google qr code generator javascript 8: Architecting Identity Management in Java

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8: Architecting Identity Management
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To address the cost and complexity of making changes to existing applications or building security for new applications, many leading-edge enterprises are shifting to the next evolution, SOS The following is the official Oracle definition of SOS (wwworaclecom/us/corporate/press/015428_EN): Service-Oriented Security decouples hard-coded security features from enterprise applications to create reusable, standards-based security services and protocols which any application can consume SOS enables organizations to simplify and centralize several critical security processes including authentication, authorization, user administration, role management, identity virtualization and governance, and entitlement management, as well as audit and control SOS is a not necessarily an architecture by itself, but a pattern of architectures that advocate the use of standardized services using industry-defined interfaces that provide a complete set of identity management and security capabilities for both home-grown and off-the-shelf applications SOS relies on standards around Identity management, such as Extensible Access Control Markup Language (XACML), Lightweight Directory Access Protocol (LDAP), and Service Provisioning Markup Language (SPML), which are standardized interfaces for basic security functions such as authorizations, identity data access and provisioning Another key benefit of SOS-based applications is that they can leverage standards such as XACML to provide much stronger access control with much deeper integrations with the information application Application developers are able to leverage and reuse standard security services such as authentication, authorization, user provisioning, role management, identity federation, and auditing This can be done much more efficiently and without the necessity of knowing the specific implementation details of the security services The developer of a new application, in a non-SOS environment, will need to write complex and often hard-coded policies dealing with authorization of data inside their applications With SOS, instead of writing all those policies inside the application, the developer can refer to an externalized service that abstracts and encapsulates all the details of the security policies that are created and maintained by people who better understand that domain (for example the line of business that application will serve) This model is much more efficient since it breaks up the new application development effort and allows people to focus on their core competencies Also, it is very beneficial in terms of managing changes to security policies or the application itself, since either type of change can occur much more seamlessly Under a SOS pattern, you can define standard business access policies that can be reused across any application that needs to enforce those decisions For instance, you can centrally define an Exec Management Access policy in your authorization server that allows access to anyone with a Vice President title and above to access certain reports in your financial application However, if tomorrow you need to lock everyone except the CFO out of that policy, you could make that simple policy change underneath the Exec Management Access policy by removing all roles except CFO This approach does not require any changes to the applications enforcing that decision, since applications rely on the SOS-based authorization service to make the decision SOS brings a new way of managing and enforcing identity management policies to the enterprise However, you should not try to jump to this new style for the sake of being on the cutting-edge Instead, the progression to SOS should be a natural requirements-driven process that adapts existing infrastructure to working in that new model SOS, by definition, is a way to reuse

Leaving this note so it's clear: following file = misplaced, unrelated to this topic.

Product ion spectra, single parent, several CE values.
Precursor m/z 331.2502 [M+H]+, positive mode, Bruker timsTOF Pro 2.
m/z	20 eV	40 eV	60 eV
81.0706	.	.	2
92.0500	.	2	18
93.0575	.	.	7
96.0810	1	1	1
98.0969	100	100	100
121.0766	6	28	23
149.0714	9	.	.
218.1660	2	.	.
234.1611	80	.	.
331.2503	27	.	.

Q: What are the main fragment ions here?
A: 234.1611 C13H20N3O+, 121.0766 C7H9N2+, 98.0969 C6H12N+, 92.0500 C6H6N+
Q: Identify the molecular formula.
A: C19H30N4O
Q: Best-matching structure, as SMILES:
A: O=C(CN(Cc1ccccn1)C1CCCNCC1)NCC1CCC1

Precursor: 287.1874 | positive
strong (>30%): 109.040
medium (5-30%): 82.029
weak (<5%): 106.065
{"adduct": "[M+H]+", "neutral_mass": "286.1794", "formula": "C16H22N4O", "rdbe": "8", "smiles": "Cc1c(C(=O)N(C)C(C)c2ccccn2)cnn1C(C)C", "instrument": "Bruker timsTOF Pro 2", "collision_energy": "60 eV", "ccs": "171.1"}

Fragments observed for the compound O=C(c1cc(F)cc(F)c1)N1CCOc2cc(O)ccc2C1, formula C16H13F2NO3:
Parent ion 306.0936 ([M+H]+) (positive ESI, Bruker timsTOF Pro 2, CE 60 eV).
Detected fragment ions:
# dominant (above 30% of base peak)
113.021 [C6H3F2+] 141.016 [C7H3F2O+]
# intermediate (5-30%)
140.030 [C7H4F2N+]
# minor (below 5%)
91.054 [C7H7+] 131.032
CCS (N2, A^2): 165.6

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Identity Management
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existing investments in infrastructure and policies, so ripping and replacing current working components to adopt SOS will fundamentally miss the point of SOS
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So far in this chapter, we have discussed identity management architecture from the point of view of problem discovery, environment assessment, and possible architectural patterns In this section, we will start mapping those problems to solutions available by using Oracle products Figure 8-5 represents the typical identity management solutions that you will need to solve the problems discussed so far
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